Disruption Collision Course


Workplace Disruption is the buzzword right now. As with most new business phrases there are those amongst us [the ‘a bit long-in-the-tooth’ brigade] who can easily recall previous disruptions that have occurred over the years.

They were called by other names such as the brick mobile phone, computers, earthquake, oil crisis, carless days, and bird flu. They created disruption in some way impacting business with varied flow on effects depending on how close to the disruption we were.

I can still recall when, as a consultant, I was one of the first to get a mobile phone as part of a company initiative. And as big and cumbersome as it was [and needed my car to run it] the thrill of being able to call my office as soon as I had left a client’s office and get a head start on my competition in the search for talent was heady stuff. It was a massive technological advantage and certainly a disruptor in its day.

27 years on and mobile technology is still being described as a disruptor. Recently I was with an employer who, with palpable excitement, described their latest application of mobile technology and how it was going to be a business disruptor. Naturally being a lover of new technology, I immediately asked to be signed up for the first release because it sounds like a hot-ticket item.

There is no doubt these are interesting times. Fast prototyping, fail fast/fail cheap, the next best thing, apps, apps and more apps, online booking into someone’s apartments versus staying in a hotel, cabs that come on your command are paid using a mobile phone and printers creating 3D prosthetic noses. It’s no wonder we feel overwhelmed at the pace of change some days.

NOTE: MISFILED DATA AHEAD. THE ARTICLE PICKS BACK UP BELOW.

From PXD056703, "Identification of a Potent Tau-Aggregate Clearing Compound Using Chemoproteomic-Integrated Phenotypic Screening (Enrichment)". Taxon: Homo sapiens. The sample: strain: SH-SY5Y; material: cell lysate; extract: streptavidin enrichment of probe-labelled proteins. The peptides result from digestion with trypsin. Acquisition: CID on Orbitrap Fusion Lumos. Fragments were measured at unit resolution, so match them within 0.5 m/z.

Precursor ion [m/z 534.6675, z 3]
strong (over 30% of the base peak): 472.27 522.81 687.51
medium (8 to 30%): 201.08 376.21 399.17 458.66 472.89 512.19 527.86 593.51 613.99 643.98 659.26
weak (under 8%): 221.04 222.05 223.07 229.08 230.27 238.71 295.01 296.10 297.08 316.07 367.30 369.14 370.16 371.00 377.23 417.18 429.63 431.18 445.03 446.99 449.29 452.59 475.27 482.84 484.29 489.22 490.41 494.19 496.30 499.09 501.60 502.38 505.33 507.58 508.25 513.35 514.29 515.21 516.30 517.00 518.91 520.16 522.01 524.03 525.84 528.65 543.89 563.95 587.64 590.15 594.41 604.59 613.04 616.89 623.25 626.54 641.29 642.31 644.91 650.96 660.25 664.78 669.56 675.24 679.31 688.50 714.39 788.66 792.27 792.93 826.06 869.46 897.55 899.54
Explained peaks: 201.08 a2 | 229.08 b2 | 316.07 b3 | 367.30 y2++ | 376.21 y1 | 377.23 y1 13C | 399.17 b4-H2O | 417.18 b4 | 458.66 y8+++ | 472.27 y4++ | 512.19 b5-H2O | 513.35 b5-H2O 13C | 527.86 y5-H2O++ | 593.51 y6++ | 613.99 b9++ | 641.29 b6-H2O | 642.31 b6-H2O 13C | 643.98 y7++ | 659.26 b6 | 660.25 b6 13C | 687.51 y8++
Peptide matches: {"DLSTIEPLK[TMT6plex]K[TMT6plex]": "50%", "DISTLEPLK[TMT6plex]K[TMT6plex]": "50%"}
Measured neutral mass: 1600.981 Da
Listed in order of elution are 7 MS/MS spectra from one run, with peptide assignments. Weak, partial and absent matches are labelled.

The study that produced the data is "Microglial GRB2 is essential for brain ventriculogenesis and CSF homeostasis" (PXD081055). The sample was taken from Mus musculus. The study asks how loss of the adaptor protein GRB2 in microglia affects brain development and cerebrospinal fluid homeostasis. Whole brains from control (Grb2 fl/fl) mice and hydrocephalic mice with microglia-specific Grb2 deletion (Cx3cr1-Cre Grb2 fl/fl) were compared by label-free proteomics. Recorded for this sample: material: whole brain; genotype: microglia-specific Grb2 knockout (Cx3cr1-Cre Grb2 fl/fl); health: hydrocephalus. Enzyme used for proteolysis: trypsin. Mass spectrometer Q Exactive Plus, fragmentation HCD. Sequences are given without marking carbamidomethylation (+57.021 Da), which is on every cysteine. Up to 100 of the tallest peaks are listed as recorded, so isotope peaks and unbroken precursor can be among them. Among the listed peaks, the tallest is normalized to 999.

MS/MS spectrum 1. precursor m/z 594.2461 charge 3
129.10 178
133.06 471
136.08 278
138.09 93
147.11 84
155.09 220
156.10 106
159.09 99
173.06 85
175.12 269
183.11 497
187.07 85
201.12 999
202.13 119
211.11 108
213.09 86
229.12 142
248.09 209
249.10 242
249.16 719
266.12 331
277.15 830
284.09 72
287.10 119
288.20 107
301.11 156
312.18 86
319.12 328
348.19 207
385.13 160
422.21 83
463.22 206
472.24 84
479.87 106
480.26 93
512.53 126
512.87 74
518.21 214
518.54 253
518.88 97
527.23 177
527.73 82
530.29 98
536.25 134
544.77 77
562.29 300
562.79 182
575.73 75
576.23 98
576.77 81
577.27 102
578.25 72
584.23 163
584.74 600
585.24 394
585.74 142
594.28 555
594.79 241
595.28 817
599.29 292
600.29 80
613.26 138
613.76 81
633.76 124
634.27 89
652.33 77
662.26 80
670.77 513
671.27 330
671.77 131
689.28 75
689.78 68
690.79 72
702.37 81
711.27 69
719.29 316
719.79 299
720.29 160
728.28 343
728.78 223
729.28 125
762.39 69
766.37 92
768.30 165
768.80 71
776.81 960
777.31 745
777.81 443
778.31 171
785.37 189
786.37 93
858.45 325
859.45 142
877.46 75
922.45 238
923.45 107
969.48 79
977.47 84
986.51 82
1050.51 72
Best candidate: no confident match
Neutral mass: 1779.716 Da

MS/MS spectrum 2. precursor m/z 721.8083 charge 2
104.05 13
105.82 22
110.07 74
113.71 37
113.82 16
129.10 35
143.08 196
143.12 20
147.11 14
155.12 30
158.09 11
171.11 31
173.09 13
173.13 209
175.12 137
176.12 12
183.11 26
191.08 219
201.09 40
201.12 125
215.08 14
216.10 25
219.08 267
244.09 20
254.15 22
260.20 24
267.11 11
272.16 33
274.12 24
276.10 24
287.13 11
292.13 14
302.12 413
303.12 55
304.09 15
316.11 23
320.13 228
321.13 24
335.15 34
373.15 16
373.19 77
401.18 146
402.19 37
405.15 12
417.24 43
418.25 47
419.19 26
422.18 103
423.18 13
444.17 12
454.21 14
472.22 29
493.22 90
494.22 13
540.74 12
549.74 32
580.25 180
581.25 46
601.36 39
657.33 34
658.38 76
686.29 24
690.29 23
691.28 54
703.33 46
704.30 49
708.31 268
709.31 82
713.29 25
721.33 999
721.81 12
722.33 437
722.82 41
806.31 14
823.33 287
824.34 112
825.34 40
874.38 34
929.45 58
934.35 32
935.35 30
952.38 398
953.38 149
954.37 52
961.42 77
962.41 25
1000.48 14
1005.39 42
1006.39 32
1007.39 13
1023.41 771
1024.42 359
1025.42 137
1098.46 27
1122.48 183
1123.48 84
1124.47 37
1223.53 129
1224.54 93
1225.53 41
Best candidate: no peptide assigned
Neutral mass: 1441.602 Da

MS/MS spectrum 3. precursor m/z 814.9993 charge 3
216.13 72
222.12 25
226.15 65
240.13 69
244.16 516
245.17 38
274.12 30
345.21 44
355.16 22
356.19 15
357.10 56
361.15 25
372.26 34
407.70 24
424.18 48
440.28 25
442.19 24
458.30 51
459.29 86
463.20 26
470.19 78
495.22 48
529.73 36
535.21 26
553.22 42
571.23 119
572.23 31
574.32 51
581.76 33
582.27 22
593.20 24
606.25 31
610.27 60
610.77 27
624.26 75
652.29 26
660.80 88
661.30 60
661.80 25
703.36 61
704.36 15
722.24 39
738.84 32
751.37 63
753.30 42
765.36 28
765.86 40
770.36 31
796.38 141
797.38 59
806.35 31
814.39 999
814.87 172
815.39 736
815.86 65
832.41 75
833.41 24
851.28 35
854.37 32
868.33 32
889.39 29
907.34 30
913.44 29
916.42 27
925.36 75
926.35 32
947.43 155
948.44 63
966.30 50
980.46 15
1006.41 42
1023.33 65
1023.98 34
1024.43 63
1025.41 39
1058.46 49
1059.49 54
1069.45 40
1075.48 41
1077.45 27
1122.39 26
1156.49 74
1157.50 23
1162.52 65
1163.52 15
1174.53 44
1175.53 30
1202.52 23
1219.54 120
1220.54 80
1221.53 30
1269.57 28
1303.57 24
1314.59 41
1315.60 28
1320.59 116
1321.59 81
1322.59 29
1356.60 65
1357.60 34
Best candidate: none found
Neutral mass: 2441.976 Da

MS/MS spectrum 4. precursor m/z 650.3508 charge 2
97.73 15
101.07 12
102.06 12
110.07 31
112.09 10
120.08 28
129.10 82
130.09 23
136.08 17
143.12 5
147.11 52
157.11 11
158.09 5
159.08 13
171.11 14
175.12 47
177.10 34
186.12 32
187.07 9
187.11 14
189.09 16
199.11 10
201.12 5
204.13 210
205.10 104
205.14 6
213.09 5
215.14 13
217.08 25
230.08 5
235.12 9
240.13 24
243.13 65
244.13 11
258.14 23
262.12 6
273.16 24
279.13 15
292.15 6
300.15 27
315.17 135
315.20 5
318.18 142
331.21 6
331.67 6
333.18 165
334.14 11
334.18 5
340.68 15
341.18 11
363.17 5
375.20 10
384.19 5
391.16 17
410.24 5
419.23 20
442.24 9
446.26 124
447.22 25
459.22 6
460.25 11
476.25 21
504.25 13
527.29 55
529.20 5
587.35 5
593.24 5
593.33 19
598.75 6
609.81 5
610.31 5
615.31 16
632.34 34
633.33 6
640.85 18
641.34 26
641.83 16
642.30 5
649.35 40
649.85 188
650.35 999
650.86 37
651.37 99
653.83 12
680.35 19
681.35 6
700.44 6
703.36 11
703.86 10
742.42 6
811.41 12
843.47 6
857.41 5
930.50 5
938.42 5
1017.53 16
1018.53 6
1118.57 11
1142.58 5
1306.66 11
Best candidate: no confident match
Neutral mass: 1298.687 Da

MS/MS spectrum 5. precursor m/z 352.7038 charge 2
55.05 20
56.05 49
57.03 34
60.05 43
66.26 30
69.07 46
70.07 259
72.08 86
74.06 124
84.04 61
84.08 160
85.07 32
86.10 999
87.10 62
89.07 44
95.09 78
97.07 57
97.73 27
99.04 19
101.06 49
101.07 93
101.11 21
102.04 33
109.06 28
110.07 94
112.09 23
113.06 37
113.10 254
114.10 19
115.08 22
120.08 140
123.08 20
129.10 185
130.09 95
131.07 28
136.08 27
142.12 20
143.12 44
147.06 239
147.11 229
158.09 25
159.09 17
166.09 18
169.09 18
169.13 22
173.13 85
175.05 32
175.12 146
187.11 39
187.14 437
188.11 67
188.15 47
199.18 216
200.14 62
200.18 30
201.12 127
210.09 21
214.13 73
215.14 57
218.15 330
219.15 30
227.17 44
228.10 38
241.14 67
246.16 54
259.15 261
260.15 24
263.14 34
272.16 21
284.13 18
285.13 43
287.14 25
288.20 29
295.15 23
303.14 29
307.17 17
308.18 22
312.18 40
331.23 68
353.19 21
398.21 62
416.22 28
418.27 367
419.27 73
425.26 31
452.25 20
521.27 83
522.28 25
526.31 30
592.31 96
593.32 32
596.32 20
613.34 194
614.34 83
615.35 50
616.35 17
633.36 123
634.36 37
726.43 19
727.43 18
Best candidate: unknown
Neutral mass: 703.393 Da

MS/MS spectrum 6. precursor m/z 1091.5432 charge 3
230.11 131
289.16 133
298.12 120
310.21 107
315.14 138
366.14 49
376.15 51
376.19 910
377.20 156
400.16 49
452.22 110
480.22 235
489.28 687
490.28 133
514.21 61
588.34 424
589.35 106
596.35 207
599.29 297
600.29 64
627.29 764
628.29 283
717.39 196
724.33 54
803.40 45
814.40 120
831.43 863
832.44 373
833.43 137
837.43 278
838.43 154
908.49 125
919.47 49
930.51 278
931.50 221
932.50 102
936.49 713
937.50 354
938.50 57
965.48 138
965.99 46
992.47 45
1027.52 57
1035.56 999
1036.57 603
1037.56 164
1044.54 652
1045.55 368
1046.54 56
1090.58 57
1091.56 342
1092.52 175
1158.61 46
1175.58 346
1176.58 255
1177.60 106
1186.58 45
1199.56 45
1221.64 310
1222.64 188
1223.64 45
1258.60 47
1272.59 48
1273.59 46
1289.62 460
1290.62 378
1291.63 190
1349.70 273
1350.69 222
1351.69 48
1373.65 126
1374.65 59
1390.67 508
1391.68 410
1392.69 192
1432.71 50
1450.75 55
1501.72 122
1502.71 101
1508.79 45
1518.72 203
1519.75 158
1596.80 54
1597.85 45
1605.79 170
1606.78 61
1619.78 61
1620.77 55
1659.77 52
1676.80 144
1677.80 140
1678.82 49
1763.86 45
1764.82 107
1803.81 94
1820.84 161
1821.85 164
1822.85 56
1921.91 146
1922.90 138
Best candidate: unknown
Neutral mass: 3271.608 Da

And there is more to come. On a macro workplace level, a whopper disruption is coming our way. We are on a collision course with a disruption previously unexperienced.

Millions of baby boomers are about to exit the workforce and have their lace-ups filled by Gen Y and millennial employees. When asked the question; “Is there even enough of them?” Our answer, given already evident skills shortages, is a resounding; “no there is not.”

And as to possible solutions; in short, plans are needed right now. It’s time to:

  • Start planning to meet the peculiar demands of the new workforce generation.
  • Take advice on new modes of attracting talent. [Forget the old stuff. It isn’t working.]
  • Hire creative people to force your company to adapt and keep competitive.
  • Workforce plan!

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